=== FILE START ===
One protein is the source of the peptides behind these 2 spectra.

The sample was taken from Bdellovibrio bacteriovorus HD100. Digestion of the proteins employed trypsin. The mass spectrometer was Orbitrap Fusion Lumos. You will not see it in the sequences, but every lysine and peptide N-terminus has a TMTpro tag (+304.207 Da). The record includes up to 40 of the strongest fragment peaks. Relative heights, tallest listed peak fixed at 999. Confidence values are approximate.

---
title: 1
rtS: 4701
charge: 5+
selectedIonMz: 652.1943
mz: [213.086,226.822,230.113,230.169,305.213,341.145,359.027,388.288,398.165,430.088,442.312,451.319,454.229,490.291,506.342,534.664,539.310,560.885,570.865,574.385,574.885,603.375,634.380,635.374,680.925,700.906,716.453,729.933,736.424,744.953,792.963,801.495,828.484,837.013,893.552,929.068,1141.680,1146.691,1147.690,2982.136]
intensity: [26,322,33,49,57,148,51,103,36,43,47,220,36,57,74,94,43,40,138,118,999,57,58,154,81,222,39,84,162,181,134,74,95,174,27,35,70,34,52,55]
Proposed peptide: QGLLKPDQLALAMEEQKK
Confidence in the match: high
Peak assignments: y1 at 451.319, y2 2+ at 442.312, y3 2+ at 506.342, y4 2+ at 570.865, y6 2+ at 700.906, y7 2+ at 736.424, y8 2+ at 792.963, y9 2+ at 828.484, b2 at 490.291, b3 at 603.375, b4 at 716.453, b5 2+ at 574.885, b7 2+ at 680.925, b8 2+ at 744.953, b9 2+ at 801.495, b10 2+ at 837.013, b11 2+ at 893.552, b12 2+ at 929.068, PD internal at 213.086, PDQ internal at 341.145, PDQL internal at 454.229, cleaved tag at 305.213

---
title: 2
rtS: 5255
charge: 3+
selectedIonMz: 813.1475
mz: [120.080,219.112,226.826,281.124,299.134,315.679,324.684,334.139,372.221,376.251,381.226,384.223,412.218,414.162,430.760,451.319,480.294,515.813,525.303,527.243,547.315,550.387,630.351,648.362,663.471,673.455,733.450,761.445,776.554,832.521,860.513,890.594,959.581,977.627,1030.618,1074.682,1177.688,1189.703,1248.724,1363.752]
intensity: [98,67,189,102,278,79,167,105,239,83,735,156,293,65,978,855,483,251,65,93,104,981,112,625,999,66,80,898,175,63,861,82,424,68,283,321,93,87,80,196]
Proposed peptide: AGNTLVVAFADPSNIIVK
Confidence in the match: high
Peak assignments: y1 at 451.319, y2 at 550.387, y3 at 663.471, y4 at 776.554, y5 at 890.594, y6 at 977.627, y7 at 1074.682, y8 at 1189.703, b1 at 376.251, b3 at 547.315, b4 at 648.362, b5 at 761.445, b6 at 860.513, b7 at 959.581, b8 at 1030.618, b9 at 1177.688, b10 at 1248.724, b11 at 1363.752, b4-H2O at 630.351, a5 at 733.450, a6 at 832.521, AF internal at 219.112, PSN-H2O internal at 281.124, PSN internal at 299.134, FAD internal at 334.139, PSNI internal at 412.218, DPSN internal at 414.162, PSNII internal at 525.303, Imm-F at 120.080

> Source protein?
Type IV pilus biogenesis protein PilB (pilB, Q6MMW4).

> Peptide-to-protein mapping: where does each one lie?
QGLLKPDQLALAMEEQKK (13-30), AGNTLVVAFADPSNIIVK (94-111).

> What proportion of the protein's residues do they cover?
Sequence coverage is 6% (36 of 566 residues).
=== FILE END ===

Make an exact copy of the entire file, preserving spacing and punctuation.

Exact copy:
One protein is the source of the peptides behind these 2 spectra.

The sample was taken from Bdellovibrio bacteriovorus HD100. Digestion of the proteins employed trypsin. The mass spectrometer was Orbitrap Fusion Lumos. You will not see it in the sequences, but every lysine and peptide N-terminus has a TMTpro tag (+304.207 Da). The record includes up to 40 of the strongest fragment peaks. Relative heights, tallest listed peak fixed at 999. Confidence values are approximate.

---
title: 1
rtS: 4701
charge: 5+
selectedIonMz: 652.1943
mz: [213.086,226.822,230.113,230.169,305.213,341.145,359.027,388.288,398.165,430.088,442.312,451.319,454.229,490.291,506.342,534.664,539.310,560.885,570.865,574.385,574.885,603.375,634.380,635.374,680.925,700.906,716.453,729.933,736.424,744.953,792.963,801.495,828.484,837.013,893.552,929.068,1141.680,1146.691,1147.690,2982.136]
intensity: [26,322,33,49,57,148,51,103,36,43,47,220,36,57,74,94,43,40,138,118,999,57,58,154,81,222,39,84,162,181,134,74,95,174,27,35,70,34,52,55]
Proposed peptide: QGLLKPDQLALAMEEQKK
Confidence in the match: high
Peak assignments: y1 at 451.319, y2 2+ at 442.312, y3 2+ at 506.342, y4 2+ at 570.865, y6 2+ at 700.906, y7 2+ at 736.424, y8 2+ at 792.963, y9 2+ at 828.484, b2 at 490.291, b3 at 603.375, b4 at 716.453, b5 2+ at 574.885, b7 2+ at 680.925, b8 2+ at 744.953, b9 2+ at 801.495, b10 2+ at 837.013, b11 2+ at 893.552, b12 2+ at 929.068, PD internal at 213.086, PDQ internal at 341.145, PDQL internal at 454.229, cleaved tag at 305.213

---
title: 2
rtS: 5255
charge: 3+
selectedIonMz: 813.1475
mz: [120.080,219.112,226.826,281.124,299.134,315.679,324.684,334.139,372.221,376.251,381.226,384.223,412.218,414.162,430.760,451.319,480.294,515.813,525.303,527.243,547.315,550.387,630.351,648.362,663.471,673.455,733.450,761.445,776.554,832.521,860.513,890.594,959.581,977.627,1030.618,1074.682,1177.688,1189.703,1248.724,1363.752]
intensity: [98,67,189,102,278,79,167,105,239,83,735,156,293,65,978,855,483,251,65,93,104,981,112,625,999,66,80,898,175,63,861,82,424,68,283,321,93,87,80,196]
Proposed peptide: AGNTLVVAFADPSNIIVK
Confidence in the match: high
Peak assignments: y1 at 451.319, y2 at 550.387, y3 at 663.471, y4 at 776.554, y5 at 890.594, y6 at 977.627, y7 at 1074.682, y8 at 1189.703, b1 at 376.251, b3 at 547.315, b4 at 648.362, b5 at 761.445, b6 at 860.513, b7 at 959.581, b8 at 1030.618, b9 at 1177.688, b10 at 1248.724, b11 at 1363.752, b4-H2O at 630.351, a5 at 733.450, a6 at 832.521, AF internal at 219.112, PSN-H2O internal at 281.124, PSN internal at 299.134, FAD internal at 334.139, PSNI internal at 412.218, DPSN internal at 414.162, PSNII internal at 525.303, Imm-F at 120.080

> Source protein?
Type IV pilus biogenesis protein PilB (pilB, Q6MMW4).

> Peptide-to-protein mapping: where does each one lie?
QGLLKPDQLALAMEEQKK (13-30), AGNTLVVAFADPSNIIVK (94-111).

> What proportion of the protein's residues do they cover?
Sequence coverage is 6% (36 of 566 residues).